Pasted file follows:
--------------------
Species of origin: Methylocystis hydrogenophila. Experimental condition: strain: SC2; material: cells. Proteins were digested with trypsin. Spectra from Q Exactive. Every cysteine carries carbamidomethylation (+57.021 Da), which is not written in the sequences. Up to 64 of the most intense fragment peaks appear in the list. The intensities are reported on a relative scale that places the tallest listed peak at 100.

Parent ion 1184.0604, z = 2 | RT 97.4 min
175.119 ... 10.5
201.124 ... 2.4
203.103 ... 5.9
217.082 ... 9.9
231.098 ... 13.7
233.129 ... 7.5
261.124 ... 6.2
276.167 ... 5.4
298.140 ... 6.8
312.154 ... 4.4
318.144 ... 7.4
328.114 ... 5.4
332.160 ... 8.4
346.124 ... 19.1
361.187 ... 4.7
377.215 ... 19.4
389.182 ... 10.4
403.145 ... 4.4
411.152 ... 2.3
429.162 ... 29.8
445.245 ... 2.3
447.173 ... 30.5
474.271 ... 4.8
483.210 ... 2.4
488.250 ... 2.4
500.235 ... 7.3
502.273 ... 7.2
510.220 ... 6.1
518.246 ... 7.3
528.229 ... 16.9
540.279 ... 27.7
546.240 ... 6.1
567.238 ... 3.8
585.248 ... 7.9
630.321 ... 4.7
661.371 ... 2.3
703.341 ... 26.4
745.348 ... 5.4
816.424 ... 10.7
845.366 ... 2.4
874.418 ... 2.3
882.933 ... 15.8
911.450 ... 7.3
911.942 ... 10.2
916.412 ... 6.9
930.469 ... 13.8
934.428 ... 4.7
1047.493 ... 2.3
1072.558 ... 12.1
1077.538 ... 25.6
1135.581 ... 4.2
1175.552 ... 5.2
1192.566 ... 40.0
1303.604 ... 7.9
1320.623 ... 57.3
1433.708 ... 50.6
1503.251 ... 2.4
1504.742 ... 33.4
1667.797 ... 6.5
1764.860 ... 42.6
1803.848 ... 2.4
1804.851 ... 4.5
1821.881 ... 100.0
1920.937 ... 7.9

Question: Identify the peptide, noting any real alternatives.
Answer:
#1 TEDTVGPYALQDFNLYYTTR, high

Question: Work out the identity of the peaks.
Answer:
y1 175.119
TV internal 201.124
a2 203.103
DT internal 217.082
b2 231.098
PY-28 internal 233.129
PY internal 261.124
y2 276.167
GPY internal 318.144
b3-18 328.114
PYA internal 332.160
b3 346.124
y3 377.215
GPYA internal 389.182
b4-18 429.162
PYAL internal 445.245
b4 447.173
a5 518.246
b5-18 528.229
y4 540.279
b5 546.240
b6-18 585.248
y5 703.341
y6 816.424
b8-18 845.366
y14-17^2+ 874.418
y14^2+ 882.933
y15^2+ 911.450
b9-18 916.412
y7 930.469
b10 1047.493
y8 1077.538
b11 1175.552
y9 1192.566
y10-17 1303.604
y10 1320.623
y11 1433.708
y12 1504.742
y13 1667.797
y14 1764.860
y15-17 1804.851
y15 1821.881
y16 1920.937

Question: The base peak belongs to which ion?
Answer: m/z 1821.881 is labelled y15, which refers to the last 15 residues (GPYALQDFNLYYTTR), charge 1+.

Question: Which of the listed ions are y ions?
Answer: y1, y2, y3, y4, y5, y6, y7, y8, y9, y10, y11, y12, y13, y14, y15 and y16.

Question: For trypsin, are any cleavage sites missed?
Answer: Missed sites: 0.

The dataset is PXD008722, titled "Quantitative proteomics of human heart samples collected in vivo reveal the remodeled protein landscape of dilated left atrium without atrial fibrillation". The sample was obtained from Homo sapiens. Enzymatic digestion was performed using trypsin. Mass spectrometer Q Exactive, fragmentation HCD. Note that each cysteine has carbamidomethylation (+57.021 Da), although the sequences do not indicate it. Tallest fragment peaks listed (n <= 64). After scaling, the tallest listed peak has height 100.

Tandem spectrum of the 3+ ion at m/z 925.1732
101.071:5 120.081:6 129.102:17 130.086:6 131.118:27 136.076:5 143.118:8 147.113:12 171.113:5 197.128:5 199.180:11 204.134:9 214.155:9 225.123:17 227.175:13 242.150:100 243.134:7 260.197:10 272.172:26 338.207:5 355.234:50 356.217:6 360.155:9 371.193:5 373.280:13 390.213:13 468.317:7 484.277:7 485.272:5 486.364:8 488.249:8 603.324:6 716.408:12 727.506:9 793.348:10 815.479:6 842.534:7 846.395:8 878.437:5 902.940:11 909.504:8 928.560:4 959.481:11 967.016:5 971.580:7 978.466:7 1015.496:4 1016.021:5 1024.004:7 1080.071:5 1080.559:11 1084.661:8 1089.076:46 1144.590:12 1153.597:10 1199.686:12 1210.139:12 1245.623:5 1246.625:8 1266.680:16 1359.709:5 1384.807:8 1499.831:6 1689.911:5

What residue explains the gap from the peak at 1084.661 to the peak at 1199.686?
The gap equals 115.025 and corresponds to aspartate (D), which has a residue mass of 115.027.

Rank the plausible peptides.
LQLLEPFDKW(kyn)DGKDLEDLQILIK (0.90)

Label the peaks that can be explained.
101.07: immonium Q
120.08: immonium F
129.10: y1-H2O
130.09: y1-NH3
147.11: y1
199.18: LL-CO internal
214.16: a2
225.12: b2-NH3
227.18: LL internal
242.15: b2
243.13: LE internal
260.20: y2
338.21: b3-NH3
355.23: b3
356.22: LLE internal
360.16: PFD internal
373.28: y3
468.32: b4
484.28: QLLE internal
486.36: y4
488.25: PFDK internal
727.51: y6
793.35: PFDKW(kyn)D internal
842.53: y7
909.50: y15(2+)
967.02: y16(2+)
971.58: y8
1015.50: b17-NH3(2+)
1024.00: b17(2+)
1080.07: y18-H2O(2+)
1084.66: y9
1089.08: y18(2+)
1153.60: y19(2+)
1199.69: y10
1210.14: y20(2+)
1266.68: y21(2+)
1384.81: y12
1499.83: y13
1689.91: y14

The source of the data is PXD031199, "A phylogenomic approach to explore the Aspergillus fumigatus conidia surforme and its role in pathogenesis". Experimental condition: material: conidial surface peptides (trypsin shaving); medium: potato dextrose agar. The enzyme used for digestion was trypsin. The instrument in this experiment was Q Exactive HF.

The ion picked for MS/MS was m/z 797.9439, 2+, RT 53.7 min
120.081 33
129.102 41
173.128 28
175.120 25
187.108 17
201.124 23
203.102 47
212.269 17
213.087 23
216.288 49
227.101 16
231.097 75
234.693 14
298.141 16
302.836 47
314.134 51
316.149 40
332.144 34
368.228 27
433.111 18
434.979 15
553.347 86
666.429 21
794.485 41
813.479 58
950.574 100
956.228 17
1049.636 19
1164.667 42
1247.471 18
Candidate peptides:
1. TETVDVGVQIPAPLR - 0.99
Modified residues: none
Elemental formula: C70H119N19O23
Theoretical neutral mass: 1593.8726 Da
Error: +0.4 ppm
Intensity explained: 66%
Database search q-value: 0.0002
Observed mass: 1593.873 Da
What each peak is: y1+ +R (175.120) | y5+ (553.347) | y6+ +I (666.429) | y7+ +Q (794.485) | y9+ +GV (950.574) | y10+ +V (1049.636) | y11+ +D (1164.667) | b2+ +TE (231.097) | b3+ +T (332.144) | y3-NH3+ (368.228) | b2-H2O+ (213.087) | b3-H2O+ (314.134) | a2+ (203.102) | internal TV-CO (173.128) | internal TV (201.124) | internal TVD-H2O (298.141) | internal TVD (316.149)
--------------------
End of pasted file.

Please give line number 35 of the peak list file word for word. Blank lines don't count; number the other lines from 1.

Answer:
567.238 ... 3.8